Jaime Rojo / WWF-US

Let’s take the Mekong: a river that is being strangled to death by development projects that were supposed to make life better for the most vulnerable. Poorly-planned hydropower dams are devastating the world’s largest freshwater fishery and — combined with unsustainable sand mining — starving the delta of the sediment it needs to stay above the rising seas. The result? The food security and livelihoods of millions are at risk, along with thriving economies and one of the richest rice baskets in the world. In many cases the very land under people’s homes and feet is being eroded, while saltwater floods into their fields. All because decades of development projects upstream forgot they mattered.

Needless to say, freshwater biodiversity in the Mekong has been flashing warning signs for years. River dolphins are now confined to Cambodia and number less than 100. The river’s iconic fish — the Giant Catfish, Giant Stingray, Giant Barb and wonderfully named Dog-eating Catfish — have all but disappeared.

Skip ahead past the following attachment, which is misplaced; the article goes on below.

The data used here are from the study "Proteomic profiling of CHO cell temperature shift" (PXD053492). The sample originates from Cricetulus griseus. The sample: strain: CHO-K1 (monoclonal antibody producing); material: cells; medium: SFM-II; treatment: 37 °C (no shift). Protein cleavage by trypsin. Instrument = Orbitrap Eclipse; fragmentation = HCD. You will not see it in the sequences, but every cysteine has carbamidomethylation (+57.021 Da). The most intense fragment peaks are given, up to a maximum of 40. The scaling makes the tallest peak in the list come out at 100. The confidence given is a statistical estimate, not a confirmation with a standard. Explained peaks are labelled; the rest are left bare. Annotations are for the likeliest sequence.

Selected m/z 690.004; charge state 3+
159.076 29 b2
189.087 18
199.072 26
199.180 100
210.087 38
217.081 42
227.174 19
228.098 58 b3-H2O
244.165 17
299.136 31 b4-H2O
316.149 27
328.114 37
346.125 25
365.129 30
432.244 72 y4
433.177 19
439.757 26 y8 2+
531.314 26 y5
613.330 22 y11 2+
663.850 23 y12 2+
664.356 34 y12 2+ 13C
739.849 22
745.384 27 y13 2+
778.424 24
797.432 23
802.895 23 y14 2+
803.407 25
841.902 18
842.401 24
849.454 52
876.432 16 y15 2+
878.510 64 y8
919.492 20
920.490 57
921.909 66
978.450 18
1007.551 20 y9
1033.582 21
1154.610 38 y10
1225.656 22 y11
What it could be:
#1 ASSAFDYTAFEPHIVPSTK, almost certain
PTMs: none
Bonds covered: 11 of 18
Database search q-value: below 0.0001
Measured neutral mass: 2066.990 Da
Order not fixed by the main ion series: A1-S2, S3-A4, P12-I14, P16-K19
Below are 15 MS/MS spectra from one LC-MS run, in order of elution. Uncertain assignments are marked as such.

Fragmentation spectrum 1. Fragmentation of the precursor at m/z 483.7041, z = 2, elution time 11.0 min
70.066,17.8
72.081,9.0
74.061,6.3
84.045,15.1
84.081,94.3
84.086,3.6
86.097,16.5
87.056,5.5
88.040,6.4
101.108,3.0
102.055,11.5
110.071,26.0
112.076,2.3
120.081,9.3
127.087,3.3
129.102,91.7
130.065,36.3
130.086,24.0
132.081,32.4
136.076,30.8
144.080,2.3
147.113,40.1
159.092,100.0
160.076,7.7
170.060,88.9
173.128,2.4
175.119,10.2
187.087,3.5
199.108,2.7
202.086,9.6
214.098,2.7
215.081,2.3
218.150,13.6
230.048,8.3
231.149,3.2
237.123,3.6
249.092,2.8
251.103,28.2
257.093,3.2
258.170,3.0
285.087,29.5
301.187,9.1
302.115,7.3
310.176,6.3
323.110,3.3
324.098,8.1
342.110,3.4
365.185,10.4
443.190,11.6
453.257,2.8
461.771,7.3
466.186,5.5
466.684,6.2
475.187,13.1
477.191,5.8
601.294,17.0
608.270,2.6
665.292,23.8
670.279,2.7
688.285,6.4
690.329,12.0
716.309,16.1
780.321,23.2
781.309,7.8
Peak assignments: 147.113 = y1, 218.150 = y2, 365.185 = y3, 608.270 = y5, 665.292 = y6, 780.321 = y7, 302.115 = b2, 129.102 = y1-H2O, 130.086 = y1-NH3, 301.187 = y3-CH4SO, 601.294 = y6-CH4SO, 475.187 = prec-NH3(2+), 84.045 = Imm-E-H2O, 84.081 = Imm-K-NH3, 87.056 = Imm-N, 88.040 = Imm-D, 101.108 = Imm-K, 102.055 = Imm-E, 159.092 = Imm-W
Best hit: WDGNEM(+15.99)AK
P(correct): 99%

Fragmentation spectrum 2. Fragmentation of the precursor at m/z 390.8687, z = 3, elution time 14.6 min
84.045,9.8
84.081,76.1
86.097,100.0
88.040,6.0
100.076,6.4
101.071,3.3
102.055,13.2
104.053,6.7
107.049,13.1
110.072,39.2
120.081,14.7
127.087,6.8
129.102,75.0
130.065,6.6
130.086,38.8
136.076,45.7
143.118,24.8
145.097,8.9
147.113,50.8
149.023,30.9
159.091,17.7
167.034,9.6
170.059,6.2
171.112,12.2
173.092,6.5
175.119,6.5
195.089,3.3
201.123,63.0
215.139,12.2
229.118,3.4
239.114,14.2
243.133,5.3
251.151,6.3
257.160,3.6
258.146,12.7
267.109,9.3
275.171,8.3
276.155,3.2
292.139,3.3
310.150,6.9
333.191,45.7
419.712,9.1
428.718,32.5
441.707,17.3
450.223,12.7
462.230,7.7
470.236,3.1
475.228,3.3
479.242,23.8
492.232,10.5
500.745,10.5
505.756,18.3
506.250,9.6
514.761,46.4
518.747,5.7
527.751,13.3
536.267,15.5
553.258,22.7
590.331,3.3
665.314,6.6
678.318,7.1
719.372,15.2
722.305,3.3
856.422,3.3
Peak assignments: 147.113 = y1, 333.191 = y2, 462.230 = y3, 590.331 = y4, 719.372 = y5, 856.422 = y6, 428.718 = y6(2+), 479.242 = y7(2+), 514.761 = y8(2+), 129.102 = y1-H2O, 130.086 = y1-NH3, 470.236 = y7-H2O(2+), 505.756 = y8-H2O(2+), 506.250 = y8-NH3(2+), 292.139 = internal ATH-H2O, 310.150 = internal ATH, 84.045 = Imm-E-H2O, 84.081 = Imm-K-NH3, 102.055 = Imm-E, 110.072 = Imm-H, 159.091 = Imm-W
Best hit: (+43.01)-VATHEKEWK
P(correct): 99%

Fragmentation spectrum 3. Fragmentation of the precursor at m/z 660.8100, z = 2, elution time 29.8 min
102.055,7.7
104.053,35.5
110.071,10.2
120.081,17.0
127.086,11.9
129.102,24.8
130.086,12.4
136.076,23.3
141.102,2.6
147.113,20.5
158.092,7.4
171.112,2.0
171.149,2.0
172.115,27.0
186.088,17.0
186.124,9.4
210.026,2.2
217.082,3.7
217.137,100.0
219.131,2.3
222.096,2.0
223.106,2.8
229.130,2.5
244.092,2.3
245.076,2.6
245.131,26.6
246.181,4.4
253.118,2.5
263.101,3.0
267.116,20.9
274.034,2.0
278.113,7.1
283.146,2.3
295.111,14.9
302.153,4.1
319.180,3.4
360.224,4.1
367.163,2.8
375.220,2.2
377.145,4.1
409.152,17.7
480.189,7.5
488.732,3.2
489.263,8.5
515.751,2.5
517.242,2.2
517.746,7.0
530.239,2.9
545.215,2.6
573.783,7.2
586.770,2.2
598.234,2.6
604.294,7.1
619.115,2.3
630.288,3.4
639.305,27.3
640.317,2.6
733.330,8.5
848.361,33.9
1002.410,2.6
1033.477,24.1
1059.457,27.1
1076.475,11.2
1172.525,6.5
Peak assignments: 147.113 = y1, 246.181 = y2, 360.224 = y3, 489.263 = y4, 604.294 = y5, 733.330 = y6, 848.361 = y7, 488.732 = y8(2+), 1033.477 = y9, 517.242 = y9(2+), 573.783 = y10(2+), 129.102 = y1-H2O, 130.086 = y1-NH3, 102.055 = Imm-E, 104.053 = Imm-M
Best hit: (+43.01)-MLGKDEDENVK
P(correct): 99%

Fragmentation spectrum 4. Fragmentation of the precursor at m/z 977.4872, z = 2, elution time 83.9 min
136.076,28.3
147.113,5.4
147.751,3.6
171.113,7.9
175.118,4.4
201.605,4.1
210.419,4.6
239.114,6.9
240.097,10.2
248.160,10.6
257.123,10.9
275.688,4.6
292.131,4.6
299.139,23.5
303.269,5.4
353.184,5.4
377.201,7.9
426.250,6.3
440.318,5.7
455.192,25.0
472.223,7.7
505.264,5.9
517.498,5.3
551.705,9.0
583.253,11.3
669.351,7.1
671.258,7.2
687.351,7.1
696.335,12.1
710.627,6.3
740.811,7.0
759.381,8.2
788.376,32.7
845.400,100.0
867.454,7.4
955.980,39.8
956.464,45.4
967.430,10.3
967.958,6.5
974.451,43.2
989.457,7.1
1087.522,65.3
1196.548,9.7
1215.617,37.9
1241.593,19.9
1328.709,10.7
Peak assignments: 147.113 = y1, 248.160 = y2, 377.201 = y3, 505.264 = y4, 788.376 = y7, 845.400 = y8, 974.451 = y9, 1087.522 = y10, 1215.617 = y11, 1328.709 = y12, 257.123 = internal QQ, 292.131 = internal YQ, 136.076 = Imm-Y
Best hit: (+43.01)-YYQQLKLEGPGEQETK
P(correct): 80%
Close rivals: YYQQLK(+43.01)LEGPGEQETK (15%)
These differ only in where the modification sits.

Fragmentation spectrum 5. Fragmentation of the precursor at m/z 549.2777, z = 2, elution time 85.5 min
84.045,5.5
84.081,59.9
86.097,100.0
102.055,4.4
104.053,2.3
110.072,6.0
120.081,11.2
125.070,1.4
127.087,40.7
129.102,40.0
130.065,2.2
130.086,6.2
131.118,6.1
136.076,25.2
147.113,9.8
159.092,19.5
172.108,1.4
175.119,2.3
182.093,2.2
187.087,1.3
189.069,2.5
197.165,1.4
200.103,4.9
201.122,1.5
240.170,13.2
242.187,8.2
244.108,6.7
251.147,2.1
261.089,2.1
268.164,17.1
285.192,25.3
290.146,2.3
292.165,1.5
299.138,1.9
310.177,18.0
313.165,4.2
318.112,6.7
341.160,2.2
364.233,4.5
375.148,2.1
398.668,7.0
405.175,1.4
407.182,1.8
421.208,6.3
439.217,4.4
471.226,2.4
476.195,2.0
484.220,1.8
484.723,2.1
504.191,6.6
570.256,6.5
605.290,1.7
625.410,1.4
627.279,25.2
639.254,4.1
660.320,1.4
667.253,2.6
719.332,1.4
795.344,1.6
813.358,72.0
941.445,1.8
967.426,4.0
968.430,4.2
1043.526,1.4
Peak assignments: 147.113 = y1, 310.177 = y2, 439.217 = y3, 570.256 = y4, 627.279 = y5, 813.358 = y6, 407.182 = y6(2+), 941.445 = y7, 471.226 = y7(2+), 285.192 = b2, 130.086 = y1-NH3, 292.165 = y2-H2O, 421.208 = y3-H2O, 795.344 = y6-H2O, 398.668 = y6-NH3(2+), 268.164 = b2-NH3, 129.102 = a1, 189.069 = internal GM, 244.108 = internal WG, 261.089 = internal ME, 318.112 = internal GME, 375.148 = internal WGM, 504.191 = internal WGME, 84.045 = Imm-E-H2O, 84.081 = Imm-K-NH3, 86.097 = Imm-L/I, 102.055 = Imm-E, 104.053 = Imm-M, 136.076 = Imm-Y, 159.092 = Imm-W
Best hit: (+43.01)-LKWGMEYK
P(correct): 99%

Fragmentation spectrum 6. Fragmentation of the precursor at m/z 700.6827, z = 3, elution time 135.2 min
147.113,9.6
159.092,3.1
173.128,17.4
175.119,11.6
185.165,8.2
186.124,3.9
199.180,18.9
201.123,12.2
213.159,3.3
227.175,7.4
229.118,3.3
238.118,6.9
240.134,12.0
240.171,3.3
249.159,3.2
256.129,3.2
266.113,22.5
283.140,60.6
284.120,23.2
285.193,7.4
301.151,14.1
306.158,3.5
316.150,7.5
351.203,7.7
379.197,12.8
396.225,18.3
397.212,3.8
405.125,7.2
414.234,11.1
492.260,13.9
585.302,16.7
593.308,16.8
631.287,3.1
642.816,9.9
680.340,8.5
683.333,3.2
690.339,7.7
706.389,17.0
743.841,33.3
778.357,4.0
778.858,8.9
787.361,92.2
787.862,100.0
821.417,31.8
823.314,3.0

And yet, new mega-dams are still planned on the Mekong in Laos — ignoring the devastating impacts on people (and mega-fish) downstream — even though the plunging cost of low-impact renewables, like solar and wind, means there are now alternatives to harmful hydropower.

We believed that our decisions to dam and divert rivers for power and irrigation were trade-offs worth having. And many of them were. But I — and a growing number of others — are tired of trading-off our remaining free flowing rivers, healthy wetlands and freshwater biodiversity for more poor development choices. Because there are effective solutions, innovations and alternatives — not to mention the science and evidence that shows that our approach to water has not worked.